The Virgin Airlines Brand Disappears Overnight

Wednesday morning, customers arriving at 29 airports in the U.S. and Mexico found something missing: all check-in counters, kiosks, signs and gate areas branded as Virgin America.

These 29 airports are where Virgin America and Alaska Airlines were both still operating flights, but on Tuesday night, two years after Alaska Airlines acquired Virgin America for $2.6 billion, the final Virgin-branded revenue flights took off.

The final flights were Virgin America Flight 1182, which departed San Francisco at 9:30 p.m. and, two minutes later, Virgin America Flight 1948, which took off for Los Angeles at 9:32 p.m.

“We’re planning to delight our guests flying on these last two flights with a few surprises,” Alaska Airlines said in a statement before the flights.

Aviation geeks and frequent fliers with both Virgin America and Alaska Airlines who have booked seats on the Virgin America flight between SFO and LAX planned a few celebratory events and surprises of their own.

“We’ll be having a get-together in the gate area before the flight,” said Nate Vallier, a frequent flier who owns an airline IT company. “We’ll have posters, memorabilia and other swag to hand out and, after the flight, we’ll be gathering in the Alaska Airlines lounge in LAX to toast to the sunset of the Virgin America brand.”

Caroline Gale, a frequent flier who will also be on the flight, shared a video of some Virgin America fans practicing a special in-seat dance they planned to perform during Virgin’s perky in-flight safety video on the final flight.

Although he was the first member of the public to buy a revenue Virgin America ticket when the site launched, Henry Harteveldt, a travel industry analyst and president of the Atmosphere Research Group, won’t be on the final flight.

However, he says there are plenty of industry innovations Virgin America will be remembered for.

“Not just mood lighting, but innovations that were copied by some other airlines, such as a spending-based frequent-flier program, fleet wide Wi-Fi, in-seat power at every row, at-seat food and beverage ordering, and a focus on fresher and organic foods,” said Harteveldt.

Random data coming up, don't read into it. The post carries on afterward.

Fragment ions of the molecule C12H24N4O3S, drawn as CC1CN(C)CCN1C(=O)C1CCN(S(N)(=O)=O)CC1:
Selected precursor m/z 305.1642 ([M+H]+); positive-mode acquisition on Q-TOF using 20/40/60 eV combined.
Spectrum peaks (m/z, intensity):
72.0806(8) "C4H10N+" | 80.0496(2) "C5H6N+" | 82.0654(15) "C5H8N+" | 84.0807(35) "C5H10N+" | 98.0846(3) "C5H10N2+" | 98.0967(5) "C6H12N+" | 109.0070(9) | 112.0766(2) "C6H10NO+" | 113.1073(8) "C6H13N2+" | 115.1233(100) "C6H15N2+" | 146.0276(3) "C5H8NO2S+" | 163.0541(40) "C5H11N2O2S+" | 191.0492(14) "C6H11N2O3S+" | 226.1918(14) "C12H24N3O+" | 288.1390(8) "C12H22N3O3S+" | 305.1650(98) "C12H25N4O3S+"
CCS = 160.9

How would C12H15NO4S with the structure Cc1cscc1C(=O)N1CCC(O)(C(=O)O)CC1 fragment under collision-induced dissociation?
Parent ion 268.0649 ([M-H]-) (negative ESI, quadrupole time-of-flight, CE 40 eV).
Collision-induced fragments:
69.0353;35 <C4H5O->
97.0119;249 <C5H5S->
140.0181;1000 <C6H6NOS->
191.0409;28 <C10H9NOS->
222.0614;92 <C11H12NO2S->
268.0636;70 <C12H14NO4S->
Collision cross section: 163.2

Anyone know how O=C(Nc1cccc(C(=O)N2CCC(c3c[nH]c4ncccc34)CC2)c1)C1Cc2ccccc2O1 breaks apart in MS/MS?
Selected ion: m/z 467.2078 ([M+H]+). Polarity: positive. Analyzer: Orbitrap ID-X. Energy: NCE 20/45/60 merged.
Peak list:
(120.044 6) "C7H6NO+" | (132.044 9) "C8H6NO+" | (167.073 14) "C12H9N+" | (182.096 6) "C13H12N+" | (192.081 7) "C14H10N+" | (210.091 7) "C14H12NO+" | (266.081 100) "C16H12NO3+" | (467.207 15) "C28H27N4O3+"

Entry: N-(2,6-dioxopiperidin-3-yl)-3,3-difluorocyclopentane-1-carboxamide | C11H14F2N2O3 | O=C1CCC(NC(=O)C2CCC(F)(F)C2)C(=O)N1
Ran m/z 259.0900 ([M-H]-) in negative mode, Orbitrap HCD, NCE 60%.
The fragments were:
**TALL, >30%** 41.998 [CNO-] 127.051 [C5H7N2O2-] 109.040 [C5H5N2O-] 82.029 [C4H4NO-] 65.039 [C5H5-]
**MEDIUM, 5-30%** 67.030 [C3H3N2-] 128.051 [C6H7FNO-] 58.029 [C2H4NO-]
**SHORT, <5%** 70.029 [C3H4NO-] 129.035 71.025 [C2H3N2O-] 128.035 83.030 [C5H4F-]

Changes in the airports

Overnight, after the final Virgin America flights were completed at 29 airports, Alaska switched out all the Virgin America branding, including all signs and screens at curbside locations, lobbies, ticket counters, gates and baggage areas. Virgin America employees also switched to using Alaska’s computer systems.

This means that as of Wednesday morning, Virgin America operations have disappeared.

“We’ll have a single flight network,” Alaska said in a statement. “All flights will be referred to as Alaska Airlines flights. There will only be Alaska ticket counters, gates and baggage claim areas. We’ll operate one website (alaskaair.com), one mobile app (Alaska’s) and only Alaska check-in kiosks at airports. We’ll have a single call center.

Alaska officials expect the official cutover (a process that has been rocky for some other airlines) to be uneventful.

“We’ve been working behind the scenes for over a year, investing thousands of hours of planning, preparation and testing to make sure this transition goes smoothly for all our guests,” said Sandy Stelling, who’s leading Alaska’s Passenger Service System transition effort.

A few remaining vestiges of the Virgin America brand will still be around.

 “It will take us until the end of 2019 to update all the livery of the [Virgin America] Airbus aircraft and to retrofit the cabins,” Alaska said in a statement. “For a period of time, a guest could board an Airbus plane that’s painted in Alaska colors, but still has a Virgin America interior.”

SOURCE: USA Today